Lansing is the state capital of Michigan. It is the only unique state capital in the country which does not also serve as a county seat. Ingham County has its capital at Mason. Most of Lansing's territory lies in Ingham Country with some of its portions in Clinton and Eaton Counties.
In 1790, the explorer Hugh Heward sighted the region that is now Lansing while canoeing the Grand River. Two brothers who had their origins in New York are credited with facilitating the settlement of a population of New Yorkers from Lansing village after the brothers scammed them into buying fictitious plots. The community gave the name Lansing Township to the area after their home village. In 1847, the state of Michigan began looking for a new capital. The Township of Lansing was chosen amid political wrangling, and it subsequently developed into the state government's capital. The Olds Motor Vehicle Company, which commenced its operations in Lansing in August 1897, facilitated the growth of the city as an industrial powerhouse. Over the next decades, Lansing morphed into an industrial hub for the production of automobiles and associated parts as well as other industries.
Lansing occupies a central position in a region of Michigan called Central Michigan. The United States Census Bureau establishes Lansing's area at 36.68 square miles of which 0.63 square miles is water, and 36.05 square miles is land. These measurements include the four 415 Agreements made with Delta Township from 2000 and the two 425 Agreements reached with Meridian Township. From 2010, Lansing has made two more Agreements with the Dewitt and Alaiedon Townships. The city lies in the south-central portion of Michigan's Lower Peninsula at the meeting point of the Grand and Red Cedar Rivers. The Grand River cuts through downtown Lansing while its tributaries namely the Red Cedar River and Sycamore Creek also flow through the city. The northeastern part of the city is home to Lake Lansing and Park Lake.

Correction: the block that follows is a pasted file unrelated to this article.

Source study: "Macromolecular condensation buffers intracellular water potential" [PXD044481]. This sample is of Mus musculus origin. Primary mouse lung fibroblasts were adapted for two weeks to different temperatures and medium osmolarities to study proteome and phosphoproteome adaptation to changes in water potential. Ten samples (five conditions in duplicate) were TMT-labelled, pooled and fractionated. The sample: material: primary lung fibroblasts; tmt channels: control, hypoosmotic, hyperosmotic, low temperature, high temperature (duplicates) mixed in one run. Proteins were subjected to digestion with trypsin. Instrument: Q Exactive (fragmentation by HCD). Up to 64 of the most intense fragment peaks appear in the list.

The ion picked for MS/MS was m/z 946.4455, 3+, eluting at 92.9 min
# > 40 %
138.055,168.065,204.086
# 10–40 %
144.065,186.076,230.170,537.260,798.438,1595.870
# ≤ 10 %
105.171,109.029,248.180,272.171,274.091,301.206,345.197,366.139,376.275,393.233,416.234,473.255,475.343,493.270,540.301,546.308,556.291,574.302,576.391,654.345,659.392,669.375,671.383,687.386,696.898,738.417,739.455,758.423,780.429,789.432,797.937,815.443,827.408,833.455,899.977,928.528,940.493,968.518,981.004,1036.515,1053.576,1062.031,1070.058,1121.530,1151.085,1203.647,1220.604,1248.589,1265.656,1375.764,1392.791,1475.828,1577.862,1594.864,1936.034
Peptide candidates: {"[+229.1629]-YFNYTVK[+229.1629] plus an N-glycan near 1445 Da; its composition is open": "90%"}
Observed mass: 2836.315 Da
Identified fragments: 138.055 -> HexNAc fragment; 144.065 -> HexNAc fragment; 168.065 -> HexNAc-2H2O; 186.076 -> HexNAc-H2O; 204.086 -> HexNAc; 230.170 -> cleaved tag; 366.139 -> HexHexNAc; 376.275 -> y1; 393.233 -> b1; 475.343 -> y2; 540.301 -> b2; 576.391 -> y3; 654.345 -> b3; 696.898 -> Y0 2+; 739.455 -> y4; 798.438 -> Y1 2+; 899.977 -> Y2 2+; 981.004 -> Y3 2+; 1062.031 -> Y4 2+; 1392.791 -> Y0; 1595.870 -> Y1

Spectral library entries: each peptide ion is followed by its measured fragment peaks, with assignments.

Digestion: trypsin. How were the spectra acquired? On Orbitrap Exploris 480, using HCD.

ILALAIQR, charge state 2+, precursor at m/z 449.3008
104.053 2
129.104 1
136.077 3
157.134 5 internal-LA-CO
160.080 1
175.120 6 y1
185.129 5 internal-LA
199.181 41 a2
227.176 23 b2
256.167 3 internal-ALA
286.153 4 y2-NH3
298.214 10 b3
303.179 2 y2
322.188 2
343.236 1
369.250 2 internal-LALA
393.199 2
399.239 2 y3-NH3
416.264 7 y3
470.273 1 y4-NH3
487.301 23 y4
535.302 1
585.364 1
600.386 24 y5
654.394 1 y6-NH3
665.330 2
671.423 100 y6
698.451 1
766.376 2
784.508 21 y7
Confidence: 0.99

The 2010 census reported a population of 114,297 in Lansing, down from the 119,128 residents identified in 2000. The city had 26,234 families and 48,450 households in 2010 while its population density was 3,174.0 per square mile. The city's population by race was White (61.2%); African American (23.7%); Native American (0.8%); Asian (3.7%); and Pacific Islander (0.04%). About 6.2% of the population identified with two or more races while 4.3% of the population was from other races. Lansing's median age was 32.2 years in 2010.
The State government of Michigan, with 14,249 employees, is the largest employer in Lansing. Michigan State University and Sparrow Health System follow with 11,100 and 10,858 employees respectively. Government is Lansing’s top employer followed by trade, transportation, and utilities, and finance. The main industries in the Lansing metropolitan area include government, automobile, healthcare, insurance, and education. Such educational institutions as Lansing Community College are also major employers.
Lansing hosts the headquarters of the Auto-Owners Insurance Company, Accident Fund, Jackson National Life, and Michigan Millers Insurance Company. Lansing is also home to several technology firms in the fields of biotechnology and information technology.
EducationMichigan State University has the biggest land campus in the US. The campus also has many nationally and internationally popular academic as well as research oriented programs. The State of Michigan has 14 degree-granting schools including a law school and three medical schools. Other notable institutions of tertiary education include Western Michigan University, Great Lakes Christian College, and Lansing Community College.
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